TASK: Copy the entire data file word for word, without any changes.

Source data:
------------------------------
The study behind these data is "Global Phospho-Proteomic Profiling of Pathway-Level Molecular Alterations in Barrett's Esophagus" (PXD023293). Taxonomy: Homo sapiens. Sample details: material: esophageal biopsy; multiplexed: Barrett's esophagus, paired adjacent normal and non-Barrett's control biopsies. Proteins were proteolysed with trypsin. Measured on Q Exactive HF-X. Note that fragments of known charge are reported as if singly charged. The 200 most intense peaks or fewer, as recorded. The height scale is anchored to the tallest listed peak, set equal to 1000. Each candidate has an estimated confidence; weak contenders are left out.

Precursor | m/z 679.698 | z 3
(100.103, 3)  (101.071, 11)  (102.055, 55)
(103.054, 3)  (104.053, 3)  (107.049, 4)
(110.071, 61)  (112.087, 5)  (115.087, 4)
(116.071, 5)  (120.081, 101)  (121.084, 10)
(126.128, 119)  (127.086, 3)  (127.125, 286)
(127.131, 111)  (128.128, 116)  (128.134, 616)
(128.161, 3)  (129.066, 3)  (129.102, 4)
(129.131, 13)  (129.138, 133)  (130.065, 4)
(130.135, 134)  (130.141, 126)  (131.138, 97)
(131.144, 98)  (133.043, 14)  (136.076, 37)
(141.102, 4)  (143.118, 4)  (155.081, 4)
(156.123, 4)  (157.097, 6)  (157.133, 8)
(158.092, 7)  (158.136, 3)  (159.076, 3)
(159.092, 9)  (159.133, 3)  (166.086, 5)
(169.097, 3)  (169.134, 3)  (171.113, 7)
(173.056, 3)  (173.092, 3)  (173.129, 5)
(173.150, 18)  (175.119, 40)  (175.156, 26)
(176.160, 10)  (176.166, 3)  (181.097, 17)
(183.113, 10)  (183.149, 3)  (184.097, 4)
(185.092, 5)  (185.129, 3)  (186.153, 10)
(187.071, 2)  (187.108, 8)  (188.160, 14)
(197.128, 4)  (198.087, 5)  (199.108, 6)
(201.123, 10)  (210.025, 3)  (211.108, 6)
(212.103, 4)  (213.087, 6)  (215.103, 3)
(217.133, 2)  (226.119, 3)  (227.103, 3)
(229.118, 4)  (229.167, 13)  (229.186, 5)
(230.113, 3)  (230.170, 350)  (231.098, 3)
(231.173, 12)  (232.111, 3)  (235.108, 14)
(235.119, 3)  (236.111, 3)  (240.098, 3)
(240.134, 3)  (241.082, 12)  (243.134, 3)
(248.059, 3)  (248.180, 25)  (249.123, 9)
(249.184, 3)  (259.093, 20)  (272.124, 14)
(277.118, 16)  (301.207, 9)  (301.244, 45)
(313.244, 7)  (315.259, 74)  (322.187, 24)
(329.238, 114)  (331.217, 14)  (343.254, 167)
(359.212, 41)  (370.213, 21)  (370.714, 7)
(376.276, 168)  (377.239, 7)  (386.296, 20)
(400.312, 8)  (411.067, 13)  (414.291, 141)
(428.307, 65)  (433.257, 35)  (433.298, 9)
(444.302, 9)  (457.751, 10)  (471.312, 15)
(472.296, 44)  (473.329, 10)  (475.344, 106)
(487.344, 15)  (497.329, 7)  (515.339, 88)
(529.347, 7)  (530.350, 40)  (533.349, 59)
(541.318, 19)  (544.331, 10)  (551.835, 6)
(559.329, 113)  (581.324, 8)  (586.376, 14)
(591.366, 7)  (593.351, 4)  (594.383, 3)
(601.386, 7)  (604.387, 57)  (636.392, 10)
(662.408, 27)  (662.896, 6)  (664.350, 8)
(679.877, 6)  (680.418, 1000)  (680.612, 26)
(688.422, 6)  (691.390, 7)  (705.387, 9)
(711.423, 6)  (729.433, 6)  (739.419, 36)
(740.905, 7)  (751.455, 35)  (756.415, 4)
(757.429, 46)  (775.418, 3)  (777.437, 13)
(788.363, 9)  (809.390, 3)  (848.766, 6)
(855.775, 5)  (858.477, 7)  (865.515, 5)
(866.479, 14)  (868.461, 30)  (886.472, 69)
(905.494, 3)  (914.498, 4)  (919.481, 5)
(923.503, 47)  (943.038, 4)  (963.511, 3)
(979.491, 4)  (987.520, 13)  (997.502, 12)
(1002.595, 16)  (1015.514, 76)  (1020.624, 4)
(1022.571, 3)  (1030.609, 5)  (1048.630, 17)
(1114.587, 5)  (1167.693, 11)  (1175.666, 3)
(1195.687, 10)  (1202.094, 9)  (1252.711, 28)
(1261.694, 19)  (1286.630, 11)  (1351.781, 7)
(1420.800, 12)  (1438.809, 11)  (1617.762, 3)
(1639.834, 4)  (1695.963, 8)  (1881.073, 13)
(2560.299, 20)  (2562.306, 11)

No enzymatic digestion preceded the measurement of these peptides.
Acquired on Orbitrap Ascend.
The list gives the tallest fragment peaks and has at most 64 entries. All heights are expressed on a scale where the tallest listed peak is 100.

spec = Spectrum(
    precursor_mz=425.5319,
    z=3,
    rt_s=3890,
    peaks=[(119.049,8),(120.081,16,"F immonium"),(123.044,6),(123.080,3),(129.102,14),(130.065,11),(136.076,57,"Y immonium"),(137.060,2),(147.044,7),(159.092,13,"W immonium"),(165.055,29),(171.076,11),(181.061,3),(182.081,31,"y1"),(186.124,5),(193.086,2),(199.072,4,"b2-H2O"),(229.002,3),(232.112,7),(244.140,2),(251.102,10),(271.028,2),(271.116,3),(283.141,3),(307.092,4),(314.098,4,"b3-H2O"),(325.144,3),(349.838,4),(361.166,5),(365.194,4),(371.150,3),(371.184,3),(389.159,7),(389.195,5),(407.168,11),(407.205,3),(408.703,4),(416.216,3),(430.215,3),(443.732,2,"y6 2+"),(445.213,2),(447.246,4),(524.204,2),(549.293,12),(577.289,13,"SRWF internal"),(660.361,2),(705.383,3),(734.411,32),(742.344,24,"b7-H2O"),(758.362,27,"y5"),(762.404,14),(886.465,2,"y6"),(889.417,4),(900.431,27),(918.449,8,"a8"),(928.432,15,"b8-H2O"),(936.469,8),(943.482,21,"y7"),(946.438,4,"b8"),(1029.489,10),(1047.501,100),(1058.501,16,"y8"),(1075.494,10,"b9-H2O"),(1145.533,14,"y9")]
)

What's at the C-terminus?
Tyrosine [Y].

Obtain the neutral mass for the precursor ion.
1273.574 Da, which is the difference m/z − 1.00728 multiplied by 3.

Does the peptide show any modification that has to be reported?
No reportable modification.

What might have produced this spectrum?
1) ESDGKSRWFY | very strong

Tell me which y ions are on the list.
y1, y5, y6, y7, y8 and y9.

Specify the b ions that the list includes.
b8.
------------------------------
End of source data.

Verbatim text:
The study behind these data is "Global Phospho-Proteomic Profiling of Pathway-Level Molecular Alterations in Barrett's Esophagus" (PXD023293). Taxonomy: Homo sapiens. Sample details: material: esophageal biopsy; multiplexed: Barrett's esophagus, paired adjacent normal and non-Barrett's control biopsies. Proteins were proteolysed with trypsin. Measured on Q Exactive HF-X. Note that fragments of known charge are reported as if singly charged. The 200 most intense peaks or fewer, as recorded. The height scale is anchored to the tallest listed peak, set equal to 1000. Each candidate has an estimated confidence; weak contenders are left out.

Precursor | m/z 679.698 | z 3
(100.103, 3)  (101.071, 11)  (102.055, 55)
(103.054, 3)  (104.053, 3)  (107.049, 4)
(110.071, 61)  (112.087, 5)  (115.087, 4)
(116.071, 5)  (120.081, 101)  (121.084, 10)
(126.128, 119)  (127.086, 3)  (127.125, 286)
(127.131, 111)  (128.128, 116)  (128.134, 616)
(128.161, 3)  (129.066, 3)  (129.102, 4)
(129.131, 13)  (129.138, 133)  (130.065, 4)
(130.135, 134)  (130.141, 126)  (131.138, 97)
(131.144, 98)  (133.043, 14)  (136.076, 37)
(141.102, 4)  (143.118, 4)  (155.081, 4)
(156.123, 4)  (157.097, 6)  (157.133, 8)
(158.092, 7)  (158.136, 3)  (159.076, 3)
(159.092, 9)  (159.133, 3)  (166.086, 5)
(169.097, 3)  (169.134, 3)  (171.113, 7)
(173.056, 3)  (173.092, 3)  (173.129, 5)
(173.150, 18)  (175.119, 40)  (175.156, 26)
(176.160, 10)  (176.166, 3)  (181.097, 17)
(183.113, 10)  (183.149, 3)  (184.097, 4)
(185.092, 5)  (185.129, 3)  (186.153, 10)
(187.071, 2)  (187.108, 8)  (188.160, 14)
(197.128, 4)  (198.087, 5)  (199.108, 6)
(201.123, 10)  (210.025, 3)  (211.108, 6)
(212.103, 4)  (213.087, 6)  (215.103, 3)
(217.133, 2)  (226.119, 3)  (227.103, 3)
(229.118, 4)  (229.167, 13)  (229.186, 5)
(230.113, 3)  (230.170, 350)  (231.098, 3)
(231.173, 12)  (232.111, 3)  (235.108, 14)
(235.119, 3)  (236.111, 3)  (240.098, 3)
(240.134, 3)  (241.082, 12)  (243.134, 3)
(248.059, 3)  (248.180, 25)  (249.123, 9)
(249.184, 3)  (259.093, 20)  (272.124, 14)
(277.118, 16)  (301.207, 9)  (301.244, 45)
(313.244, 7)  (315.259, 74)  (322.187, 24)
(329.238, 114)  (331.217, 14)  (343.254, 167)
(359.212, 41)  (370.213, 21)  (370.714, 7)
(376.276, 168)  (377.239, 7)  (386.296, 20)
(400.312, 8)  (411.067, 13)  (414.291, 141)
(428.307, 65)  (433.257, 35)  (433.298, 9)
(444.302, 9)  (457.751, 10)  (471.312, 15)
(472.296, 44)  (473.329, 10)  (475.344, 106)
(487.344, 15)  (497.329, 7)  (515.339, 88)
(529.347, 7)  (530.350, 40)  (533.349, 59)
(541.318, 19)  (544.331, 10)  (551.835, 6)
(559.329, 113)  (581.324, 8)  (586.376, 14)
(591.366, 7)  (593.351, 4)  (594.383, 3)
(601.386, 7)  (604.387, 57)  (636.392, 10)
(662.408, 27)  (662.896, 6)  (664.350, 8)
(679.877, 6)  (680.418, 1000)  (680.612, 26)
(688.422, 6)  (691.390, 7)  (705.387, 9)
(711.423, 6)  (729.433, 6)  (739.419, 36)
(740.905, 7)  (751.455, 35)  (756.415, 4)
(757.429, 46)  (775.418, 3)  (777.437, 13)
(788.363, 9)  (809.390, 3)  (848.766, 6)
(855.775, 5)  (858.477, 7)  (865.515, 5)
(866.479, 14)  (868.461, 30)  (886.472, 69)
(905.494, 3)  (914.498, 4)  (919.481, 5)
(923.503, 47)  (943.038, 4)  (963.511, 3)
(979.491, 4)  (987.520, 13)  (997.502, 12)
(1002.595, 16)  (1015.514, 76)  (1020.624, 4)
(1022.571, 3)  (1030.609, 5)  (1048.630, 17)
(1114.587, 5)  (1167.693, 11)  (1175.666, 3)
(1195.687, 10)  (1202.094, 9)  (1252.711, 28)
(1261.694, 19)  (1286.630, 11)  (1351.781, 7)
(1420.800, 12)  (1438.809, 11)  (1617.762, 3)
(1639.834, 4)  (1695.963, 8)  (1881.073, 13)
(2560.299, 20)  (2562.306, 11)

No enzymatic digestion preceded the measurement of these peptides.
Acquired on Orbitrap Ascend.
The list gives the tallest fragment peaks and has at most 64 entries. All heights are expressed on a scale where the tallest listed peak is 100.

spec = Spectrum(
    precursor_mz=425.5319,
    z=3,
    rt_s=3890,
    peaks=[(119.049,8),(120.081,16,"F immonium"),(123.044,6),(123.080,3),(129.102,14),(130.065,11),(136.076,57,"Y immonium"),(137.060,2),(147.044,7),(159.092,13,"W immonium"),(165.055,29),(171.076,11),(181.061,3),(182.081,31,"y1"),(186.124,5),(193.086,2),(199.072,4,"b2-H2O"),(229.002,3),(232.112,7),(244.140,2),(251.102,10),(271.028,2),(271.116,3),(283.141,3),(307.092,4),(314.098,4,"b3-H2O"),(325.144,3),(349.838,4),(361.166,5),(365.194,4),(371.150,3),(371.184,3),(389.159,7),(389.195,5),(407.168,11),(407.205,3),(408.703,4),(416.216,3),(430.215,3),(443.732,2,"y6 2+"),(445.213,2),(447.246,4),(524.204,2),(549.293,12),(577.289,13,"SRWF internal"),(660.361,2),(705.383,3),(734.411,32),(742.344,24,"b7-H2O"),(758.362,27,"y5"),(762.404,14),(886.465,2,"y6"),(889.417,4),(900.431,27),(918.449,8,"a8"),(928.432,15,"b8-H2O"),(936.469,8),(943.482,21,"y7"),(946.438,4,"b8"),(1029.489,10),(1047.501,100),(1058.501,16,"y8"),(1075.494,10,"b9-H2O"),(1145.533,14,"y9")]
)

What's at the C-terminus?
Tyrosine [Y].

Obtain the neutral mass for the precursor ion.
1273.574 Da, which is the difference m/z − 1.00728 multiplied by 3.

Does the peptide show any modification that has to be reported?
No reportable modification.

What might have produced this spectrum?
1) ESDGKSRWFY | very strong

Tell me which y ions are on the list.
y1, y5, y6, y7, y8 and y9.

Specify the b ions that the list includes.
b8.